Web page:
Benzion Netanyahu, the family patriarch and a historian of the Spanish Inquisition, was a secular man. For deliverance, he looked not to faith but to the renunciation of naïveté and the strength of arms
That son, Benjamin Netanyahu, is now in his sixth term as Prime Minister. Not even the state’s founder, David Ben-Gurion, held power longer. But Netanyahu’s standing in the polls is dismal. Now seventy-four, he always campaigned on security, presenting himself as the one statesman and patriot who saw through the malign intentions of Israel’s enemies. Yet with the Hamas massacre of some twelve hundred people in southern Israel, on October 7th, he had presided over an unprecedented collapse of state security.
Background- From the father to the son
Benzion was an acolyte of Ze’ev Jabotinsky, the leader of the branch of right-wing Zionism known as Revisionism (what was being revised was a Zionist agenda deemed insufficiently militant)
Any departure from territorial maximalism was anathema to Benzion. His three sons—Yonatan, Bibi, and Iddo—could have been left in no doubt about where he stood. Ben-Gurion’s acceptance of the U.N. partition plan, in 1947, dividing the land between the Jews and the Arabs, was intolerable. Benzion condemned his fellow-Revisionist Menachem Begin when, at Camp David, in 1978, Begin negotiated the return of the Sinai to Egypt, in what became an enduring peace agreement. The Oslo Accords, signed in the nineties by Yitzhak Rabin, were also an act of pathetic credulity. It was easy to imagine Benzion’s response to Ehud Barak’s negotiations with Palestinians over sovereignty, in 2000; Ariel Sharon’s disengagement from Gaza, in 2005; and Ehud Olmert’s proposal, in 2008, to create a demilitarized Palestinian state. Apparently, Benzion was even critical of his son’s decision to share sovereignty with the Palestinians over the West Bank city of Hebron. No one was vigilant enough to escape his contempt. Benzion once remarked that his son might make a fine foreign minister. Netanyahu was the country’s Prime Minister at the time.
Although Biden initially embraced Netanyahu after October 7th—and displayed so much empathy for Israelis that many people here were heard to say they wished he were their Prime Minister—Netanyahu has since shown cavalier disdain for American efforts to minimize the horrific bloodshed and destruction throughout Gaza, prevent a second front in the north, and convey support for the prospect of two states.
What is not especially visible on Israeli television is the unrelenting horror of Palestinian suffering in Gaza, where more than twenty-three thousand people have been killed in three months, and an estimated 1.9 million have been displaced. Only rarely do Israelis see what the rest of the world sees: the corpses of Palestinian children wrapped in sheets by a mass grave; widespread hunger and disease; schools and houses, apartment blocks and mosques, reduced to rubble; people fleeing from one place to the next, on foot, on donkey carts, three to a bicycle, all the time knowing that there is no real refuge from mortal danger. Gaza is a presence on Israeli television mainly through the dispatches of reporters embedded with the I.D.F. And they tend to emphasize the experience of Israeli soldiers—their missions, their clashes with Hamas fighters, the search for hostages, the crisp pronouncements of generals and officials helicoptering in from Jerusalem.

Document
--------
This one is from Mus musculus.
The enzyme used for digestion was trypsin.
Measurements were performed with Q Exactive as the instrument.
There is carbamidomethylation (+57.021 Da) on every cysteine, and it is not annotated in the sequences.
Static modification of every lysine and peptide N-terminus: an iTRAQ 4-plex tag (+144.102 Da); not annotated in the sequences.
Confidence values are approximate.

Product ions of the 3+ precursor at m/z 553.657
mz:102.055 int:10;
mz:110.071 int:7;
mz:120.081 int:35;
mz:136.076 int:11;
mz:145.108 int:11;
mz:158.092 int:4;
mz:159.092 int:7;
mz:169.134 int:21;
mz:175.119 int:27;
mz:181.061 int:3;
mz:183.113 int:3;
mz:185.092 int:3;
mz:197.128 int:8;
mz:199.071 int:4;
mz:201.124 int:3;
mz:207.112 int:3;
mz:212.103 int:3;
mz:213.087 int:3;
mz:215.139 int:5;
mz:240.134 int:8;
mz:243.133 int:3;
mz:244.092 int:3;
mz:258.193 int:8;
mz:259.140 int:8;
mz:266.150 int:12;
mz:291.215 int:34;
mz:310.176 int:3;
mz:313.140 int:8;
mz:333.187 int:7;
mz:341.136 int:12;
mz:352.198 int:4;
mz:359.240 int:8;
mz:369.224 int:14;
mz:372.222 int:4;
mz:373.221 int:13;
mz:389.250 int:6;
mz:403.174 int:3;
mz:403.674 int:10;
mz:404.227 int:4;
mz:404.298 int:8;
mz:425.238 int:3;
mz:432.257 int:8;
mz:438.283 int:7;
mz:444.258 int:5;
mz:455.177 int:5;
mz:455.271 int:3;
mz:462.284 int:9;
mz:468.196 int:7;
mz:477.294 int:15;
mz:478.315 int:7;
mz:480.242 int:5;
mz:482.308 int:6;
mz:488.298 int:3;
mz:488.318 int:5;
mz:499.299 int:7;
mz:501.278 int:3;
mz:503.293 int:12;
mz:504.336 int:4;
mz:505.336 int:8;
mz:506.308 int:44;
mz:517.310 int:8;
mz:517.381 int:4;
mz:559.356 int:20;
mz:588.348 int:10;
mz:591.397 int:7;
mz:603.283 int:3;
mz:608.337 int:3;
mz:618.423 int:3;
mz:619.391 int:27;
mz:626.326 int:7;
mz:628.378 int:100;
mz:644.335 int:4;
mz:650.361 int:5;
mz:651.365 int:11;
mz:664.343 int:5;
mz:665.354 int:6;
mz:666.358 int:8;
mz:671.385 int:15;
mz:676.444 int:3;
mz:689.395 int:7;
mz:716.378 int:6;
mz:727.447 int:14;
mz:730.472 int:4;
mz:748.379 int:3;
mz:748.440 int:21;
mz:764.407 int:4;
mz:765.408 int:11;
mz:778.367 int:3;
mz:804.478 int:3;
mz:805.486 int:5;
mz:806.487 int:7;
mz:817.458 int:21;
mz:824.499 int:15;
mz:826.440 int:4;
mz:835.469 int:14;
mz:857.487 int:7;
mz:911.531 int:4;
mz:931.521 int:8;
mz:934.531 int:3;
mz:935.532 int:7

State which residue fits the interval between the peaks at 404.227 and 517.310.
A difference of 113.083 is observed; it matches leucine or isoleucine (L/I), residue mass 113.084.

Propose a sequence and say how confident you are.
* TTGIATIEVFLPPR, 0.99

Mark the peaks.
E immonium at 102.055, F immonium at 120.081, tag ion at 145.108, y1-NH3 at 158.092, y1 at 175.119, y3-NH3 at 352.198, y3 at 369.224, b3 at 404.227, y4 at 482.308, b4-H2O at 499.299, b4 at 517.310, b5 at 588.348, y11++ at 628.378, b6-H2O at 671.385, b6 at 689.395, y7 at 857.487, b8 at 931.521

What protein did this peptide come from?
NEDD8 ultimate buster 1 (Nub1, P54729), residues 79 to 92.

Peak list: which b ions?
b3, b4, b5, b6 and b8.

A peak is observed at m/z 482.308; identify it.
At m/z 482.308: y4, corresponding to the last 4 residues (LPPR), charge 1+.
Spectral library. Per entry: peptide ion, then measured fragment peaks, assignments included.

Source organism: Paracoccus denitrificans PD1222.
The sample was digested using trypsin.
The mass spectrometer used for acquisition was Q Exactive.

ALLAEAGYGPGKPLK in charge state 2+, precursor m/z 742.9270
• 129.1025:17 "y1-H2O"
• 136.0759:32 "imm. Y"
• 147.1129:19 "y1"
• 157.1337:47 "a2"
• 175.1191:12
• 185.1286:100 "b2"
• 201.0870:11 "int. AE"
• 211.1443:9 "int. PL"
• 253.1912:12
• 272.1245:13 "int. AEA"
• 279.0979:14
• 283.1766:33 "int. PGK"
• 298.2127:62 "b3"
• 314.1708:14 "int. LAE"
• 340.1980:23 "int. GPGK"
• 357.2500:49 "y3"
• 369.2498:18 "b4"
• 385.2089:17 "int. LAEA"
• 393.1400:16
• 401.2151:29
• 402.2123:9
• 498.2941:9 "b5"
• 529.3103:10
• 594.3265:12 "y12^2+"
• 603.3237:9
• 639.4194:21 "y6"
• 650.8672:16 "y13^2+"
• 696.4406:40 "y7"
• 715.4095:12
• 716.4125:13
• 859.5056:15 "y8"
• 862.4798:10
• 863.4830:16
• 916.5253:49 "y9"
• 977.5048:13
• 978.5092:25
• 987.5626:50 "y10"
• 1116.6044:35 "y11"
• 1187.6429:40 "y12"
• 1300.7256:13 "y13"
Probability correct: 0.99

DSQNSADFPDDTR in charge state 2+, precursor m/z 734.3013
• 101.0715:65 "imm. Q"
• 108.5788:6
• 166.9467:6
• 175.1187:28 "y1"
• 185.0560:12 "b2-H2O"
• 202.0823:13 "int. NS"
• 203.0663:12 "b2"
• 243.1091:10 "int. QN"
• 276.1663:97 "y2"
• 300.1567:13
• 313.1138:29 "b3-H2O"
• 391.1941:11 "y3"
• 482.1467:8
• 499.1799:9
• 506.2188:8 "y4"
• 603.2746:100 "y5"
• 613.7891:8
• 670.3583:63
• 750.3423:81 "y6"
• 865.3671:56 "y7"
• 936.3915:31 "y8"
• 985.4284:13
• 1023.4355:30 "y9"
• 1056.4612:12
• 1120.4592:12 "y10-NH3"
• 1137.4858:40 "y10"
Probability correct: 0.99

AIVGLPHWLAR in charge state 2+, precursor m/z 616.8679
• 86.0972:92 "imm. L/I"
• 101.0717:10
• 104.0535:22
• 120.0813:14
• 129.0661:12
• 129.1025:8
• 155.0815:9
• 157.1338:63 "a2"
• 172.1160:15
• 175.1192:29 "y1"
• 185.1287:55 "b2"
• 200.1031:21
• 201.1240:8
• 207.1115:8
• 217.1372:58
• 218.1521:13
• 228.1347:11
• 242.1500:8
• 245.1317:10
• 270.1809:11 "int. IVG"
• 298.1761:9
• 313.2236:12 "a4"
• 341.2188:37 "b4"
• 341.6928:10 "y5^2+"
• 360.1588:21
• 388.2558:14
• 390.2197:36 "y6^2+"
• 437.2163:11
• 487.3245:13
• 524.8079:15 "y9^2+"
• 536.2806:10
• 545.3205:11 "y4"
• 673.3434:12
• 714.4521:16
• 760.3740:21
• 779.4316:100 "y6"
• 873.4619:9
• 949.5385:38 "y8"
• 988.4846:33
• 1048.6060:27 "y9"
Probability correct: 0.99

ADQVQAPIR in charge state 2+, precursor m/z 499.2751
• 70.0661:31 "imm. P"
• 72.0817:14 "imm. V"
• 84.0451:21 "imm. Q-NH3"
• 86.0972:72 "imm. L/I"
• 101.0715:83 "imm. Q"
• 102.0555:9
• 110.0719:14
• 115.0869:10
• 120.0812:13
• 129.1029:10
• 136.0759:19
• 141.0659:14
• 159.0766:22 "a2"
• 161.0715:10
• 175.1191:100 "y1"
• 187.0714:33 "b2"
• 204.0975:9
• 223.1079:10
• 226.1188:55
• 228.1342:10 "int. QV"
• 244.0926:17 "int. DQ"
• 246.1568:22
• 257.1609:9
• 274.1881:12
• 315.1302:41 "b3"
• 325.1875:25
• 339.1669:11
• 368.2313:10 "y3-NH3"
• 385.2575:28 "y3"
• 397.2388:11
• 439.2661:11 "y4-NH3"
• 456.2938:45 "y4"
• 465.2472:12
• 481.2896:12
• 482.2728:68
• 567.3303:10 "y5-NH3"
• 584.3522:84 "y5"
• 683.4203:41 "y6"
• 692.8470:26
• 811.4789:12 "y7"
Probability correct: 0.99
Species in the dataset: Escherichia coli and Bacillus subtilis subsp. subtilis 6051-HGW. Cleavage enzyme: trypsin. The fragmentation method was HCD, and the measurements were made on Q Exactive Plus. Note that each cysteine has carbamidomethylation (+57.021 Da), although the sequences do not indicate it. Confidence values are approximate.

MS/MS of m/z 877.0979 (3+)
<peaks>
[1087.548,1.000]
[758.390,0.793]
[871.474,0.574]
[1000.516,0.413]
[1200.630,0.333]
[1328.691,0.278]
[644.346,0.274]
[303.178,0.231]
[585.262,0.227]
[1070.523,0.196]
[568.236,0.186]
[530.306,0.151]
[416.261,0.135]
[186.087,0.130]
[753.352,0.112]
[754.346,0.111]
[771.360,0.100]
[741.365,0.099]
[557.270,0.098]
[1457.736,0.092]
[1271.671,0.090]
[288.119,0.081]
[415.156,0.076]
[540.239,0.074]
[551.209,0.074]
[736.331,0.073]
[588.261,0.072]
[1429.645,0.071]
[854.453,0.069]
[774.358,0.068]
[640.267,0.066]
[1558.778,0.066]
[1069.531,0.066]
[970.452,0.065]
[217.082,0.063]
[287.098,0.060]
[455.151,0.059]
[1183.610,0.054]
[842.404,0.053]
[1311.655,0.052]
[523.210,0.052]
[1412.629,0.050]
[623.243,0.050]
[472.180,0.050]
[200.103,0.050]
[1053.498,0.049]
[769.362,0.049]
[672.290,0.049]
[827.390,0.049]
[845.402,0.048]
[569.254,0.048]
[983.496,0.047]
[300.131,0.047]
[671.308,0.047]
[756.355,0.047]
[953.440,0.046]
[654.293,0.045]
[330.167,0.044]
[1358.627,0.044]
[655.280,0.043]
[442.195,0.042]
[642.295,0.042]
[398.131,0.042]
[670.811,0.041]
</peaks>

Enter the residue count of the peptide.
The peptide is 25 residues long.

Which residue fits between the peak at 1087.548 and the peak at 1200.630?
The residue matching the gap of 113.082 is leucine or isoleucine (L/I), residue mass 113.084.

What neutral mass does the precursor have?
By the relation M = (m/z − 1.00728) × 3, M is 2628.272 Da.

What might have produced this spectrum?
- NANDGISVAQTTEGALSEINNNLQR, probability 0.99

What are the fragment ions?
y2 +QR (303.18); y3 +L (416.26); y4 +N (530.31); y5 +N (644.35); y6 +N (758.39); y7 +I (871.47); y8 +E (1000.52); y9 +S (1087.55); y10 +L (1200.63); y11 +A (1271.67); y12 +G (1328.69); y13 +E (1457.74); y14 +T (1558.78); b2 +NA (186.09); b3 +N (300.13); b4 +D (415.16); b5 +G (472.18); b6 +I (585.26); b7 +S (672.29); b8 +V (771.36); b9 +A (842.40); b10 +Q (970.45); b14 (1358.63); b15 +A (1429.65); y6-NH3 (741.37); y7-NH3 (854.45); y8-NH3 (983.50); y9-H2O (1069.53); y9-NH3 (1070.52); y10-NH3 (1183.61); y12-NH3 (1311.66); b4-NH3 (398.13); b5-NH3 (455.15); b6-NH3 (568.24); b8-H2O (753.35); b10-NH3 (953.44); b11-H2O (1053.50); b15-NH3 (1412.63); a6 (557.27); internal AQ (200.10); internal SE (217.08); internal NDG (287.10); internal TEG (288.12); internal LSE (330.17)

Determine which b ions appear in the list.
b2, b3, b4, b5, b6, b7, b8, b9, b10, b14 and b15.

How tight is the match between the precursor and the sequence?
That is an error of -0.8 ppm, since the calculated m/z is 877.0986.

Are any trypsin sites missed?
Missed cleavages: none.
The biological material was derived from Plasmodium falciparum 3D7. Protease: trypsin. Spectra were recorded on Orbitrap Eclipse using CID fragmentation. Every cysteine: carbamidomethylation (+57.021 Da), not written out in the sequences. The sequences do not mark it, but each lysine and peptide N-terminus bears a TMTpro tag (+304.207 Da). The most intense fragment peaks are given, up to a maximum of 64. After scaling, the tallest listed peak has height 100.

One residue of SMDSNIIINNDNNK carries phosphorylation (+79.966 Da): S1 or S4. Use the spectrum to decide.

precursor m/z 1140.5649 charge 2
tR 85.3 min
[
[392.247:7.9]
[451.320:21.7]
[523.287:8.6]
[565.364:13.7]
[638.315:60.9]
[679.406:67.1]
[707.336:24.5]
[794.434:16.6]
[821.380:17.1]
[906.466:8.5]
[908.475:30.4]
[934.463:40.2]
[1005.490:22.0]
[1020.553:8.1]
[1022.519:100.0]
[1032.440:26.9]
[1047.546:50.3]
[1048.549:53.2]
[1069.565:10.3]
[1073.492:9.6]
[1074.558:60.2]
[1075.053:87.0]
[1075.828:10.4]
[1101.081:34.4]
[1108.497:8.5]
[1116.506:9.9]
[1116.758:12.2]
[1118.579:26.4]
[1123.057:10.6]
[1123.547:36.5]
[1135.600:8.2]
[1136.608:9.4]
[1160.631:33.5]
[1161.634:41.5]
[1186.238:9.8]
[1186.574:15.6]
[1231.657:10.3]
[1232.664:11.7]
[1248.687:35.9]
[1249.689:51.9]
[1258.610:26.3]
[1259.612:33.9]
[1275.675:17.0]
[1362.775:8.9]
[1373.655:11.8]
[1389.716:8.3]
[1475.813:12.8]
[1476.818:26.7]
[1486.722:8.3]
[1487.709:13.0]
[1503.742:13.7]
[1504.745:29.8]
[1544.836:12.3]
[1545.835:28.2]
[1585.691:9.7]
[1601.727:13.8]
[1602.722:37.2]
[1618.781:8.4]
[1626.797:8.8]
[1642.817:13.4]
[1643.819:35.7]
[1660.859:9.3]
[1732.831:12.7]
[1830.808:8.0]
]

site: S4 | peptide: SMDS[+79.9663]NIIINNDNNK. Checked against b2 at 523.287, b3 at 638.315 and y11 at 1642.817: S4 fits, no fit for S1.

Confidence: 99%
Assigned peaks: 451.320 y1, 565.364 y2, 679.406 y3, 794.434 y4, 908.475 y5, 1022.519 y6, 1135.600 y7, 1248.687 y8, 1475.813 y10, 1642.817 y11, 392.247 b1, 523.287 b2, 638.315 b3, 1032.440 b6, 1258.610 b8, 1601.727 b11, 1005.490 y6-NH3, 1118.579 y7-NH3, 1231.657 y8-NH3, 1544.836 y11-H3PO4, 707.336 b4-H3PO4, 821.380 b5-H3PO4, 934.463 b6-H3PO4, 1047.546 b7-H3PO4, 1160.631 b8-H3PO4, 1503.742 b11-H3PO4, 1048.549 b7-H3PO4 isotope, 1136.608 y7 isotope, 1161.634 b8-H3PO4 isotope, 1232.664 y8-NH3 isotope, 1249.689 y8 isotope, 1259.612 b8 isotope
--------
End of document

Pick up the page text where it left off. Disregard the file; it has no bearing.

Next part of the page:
You do see Gaza on TV, but not enough,” Ilana Dayan, the longtime host of “Uvda” (“Fact”), a kind of Israeli “60 Minutes,” told me one evening over coffee in Tel Aviv.
When Palestinian citizens of Israel, who make up twenty per cent of the population, voice their political sentiments on social media, the result can be harassment, doxing, or even a visit from the authorities. Many are repulsed by what they are seeing on Israeli television, in the light of what has appeared on media outlets based in the Arab world. “I can’t stomach it,” Diana Buttu, a human-rights lawyer who was once a negotiator for the Palestine Liberation Organization, told me. She lives in Haifa, a mixed city on the northern coast. “Palestinians are so dehumanized. They are not people. There is no sense of what it means that twenty thousand are dead, half of them kids. It’s only ‘We have to get Hamas.’ My neighbors in Haifa don’t see or comprehend what is being done in their name.”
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What appalls him now is a lack of accountability in Netanyahu’s government. “No one is taking blame for this,” he said. “Someone had to come from the government and say, ‘This was our fault.’ Especially about the hostages. ‘This is our fault, and we are going to do everything we can to bring them home.’
But they are not saying that. If these hostages are killed, this country has no right to keep on going. Israel was established after the Holocaust, and it had one mission: never again. This happened on Israeli soil—and not just to Jews but to Muslims, Arabs, and Thais.
If a ceasefire is necessary to bring them home, then yes. Israel should be thinking about one thing only: bring back the hostages.”
No doubt Netanyahu is exploiting the divide in Israel. This is what all leaders do.
What is never presented in main stream western media is this divide. Is the fact their are people protesting, Jewish people, protesting against this war. And protesting against their leadership.